Feds investigating Christie’s use of money intended for Sandy relief

Did Christie use Sandy relief funds to make tourism ads featuring him and his family?

Published January 13, 2014 3:45PM (EST)

It didn't get a lot of attention at the time — though Christie's likely 2016 opponent, Rand Paul, sure noticed — but according to a report from CNN, federal investigators are now looking into whether New Jersey Governor Chris Christie steered Sandy relief funds to an advertising firm that promised to feature him and his family in its ads to promote tourism at the Jersey Shore.

The ads, part of a "Stronger Than the Storm" series, went live while Christie was in the process of running for reelection. Federal investigators are examining whether or not Christie's administration engaged in any foul play in awarding a government contract to the firm responsible for the ads despite the fact that the next-lowest bidder offered to create ads, which didn't feature the Christie family, for considerably less money.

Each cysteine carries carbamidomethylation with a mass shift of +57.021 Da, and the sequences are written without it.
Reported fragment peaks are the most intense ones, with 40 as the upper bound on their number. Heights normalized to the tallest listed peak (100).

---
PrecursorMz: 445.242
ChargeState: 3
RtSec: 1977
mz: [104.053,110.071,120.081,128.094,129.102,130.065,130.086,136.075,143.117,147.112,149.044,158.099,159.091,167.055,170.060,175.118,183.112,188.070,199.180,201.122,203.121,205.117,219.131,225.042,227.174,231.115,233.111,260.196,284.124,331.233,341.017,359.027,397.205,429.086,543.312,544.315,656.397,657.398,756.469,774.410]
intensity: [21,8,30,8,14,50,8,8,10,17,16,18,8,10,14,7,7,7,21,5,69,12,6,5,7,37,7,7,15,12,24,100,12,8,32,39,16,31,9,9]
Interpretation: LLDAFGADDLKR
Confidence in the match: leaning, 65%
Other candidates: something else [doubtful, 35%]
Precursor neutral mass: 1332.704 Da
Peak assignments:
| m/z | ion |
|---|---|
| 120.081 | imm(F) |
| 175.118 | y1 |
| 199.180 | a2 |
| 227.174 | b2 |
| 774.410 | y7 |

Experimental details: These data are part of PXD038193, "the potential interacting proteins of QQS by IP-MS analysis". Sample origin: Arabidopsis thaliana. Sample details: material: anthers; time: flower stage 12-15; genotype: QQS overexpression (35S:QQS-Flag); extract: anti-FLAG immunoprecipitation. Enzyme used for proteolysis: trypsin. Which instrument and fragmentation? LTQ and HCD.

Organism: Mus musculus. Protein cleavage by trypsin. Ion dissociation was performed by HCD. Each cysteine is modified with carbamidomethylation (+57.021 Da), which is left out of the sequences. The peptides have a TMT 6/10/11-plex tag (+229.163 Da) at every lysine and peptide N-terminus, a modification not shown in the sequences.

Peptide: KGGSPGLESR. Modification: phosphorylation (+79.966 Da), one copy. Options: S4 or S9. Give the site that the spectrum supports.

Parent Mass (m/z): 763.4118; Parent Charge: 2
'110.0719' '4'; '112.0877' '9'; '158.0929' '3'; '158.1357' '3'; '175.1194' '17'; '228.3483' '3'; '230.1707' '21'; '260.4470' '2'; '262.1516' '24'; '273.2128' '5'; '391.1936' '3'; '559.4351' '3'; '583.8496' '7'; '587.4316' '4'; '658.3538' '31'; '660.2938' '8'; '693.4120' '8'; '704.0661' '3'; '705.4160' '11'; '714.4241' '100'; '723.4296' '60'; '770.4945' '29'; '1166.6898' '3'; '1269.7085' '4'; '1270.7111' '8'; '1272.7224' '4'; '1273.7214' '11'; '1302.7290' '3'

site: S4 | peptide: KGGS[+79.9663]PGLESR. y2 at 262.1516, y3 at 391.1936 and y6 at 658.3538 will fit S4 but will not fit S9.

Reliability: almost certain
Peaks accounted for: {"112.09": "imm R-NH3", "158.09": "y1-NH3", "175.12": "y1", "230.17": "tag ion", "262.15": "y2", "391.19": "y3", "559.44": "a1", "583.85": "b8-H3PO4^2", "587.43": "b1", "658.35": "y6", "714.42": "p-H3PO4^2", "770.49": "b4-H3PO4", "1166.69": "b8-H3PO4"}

More from CNN:

In the new probe, federal auditors will examine New Jersey's use of $25 million in Sandy relief funds for a marketing campaign to promote tourism at the Jersey Shore after Sandy decimated the state's coastline in late 2012, New Jersey Democratic Rep. Frank Pallone told CNN

In an August letter, Pallone asked the Department of Housing and Urban Development inspector general to look into how Christie chose to spend the marketing money approved by the department.

Neither the governor's office nor the inspector general's office has replied to CNN's request for comment on the investigation.

Pallone wrote that he was concerned about the bidding process for the firm awarded the marketing plan; the winning firm is charging the state about $2 million more than the next lowest bidder. The winning $4.7 million bid featured Christie and his family in the advertisements while the losing $2.5 million proposal did not feature the Christies.

Check out one of the "Stronger Than the Storm" ads, featuring the Christie family, below:

By Elias Isquith

Elias Isquith is a former Salon staff writer.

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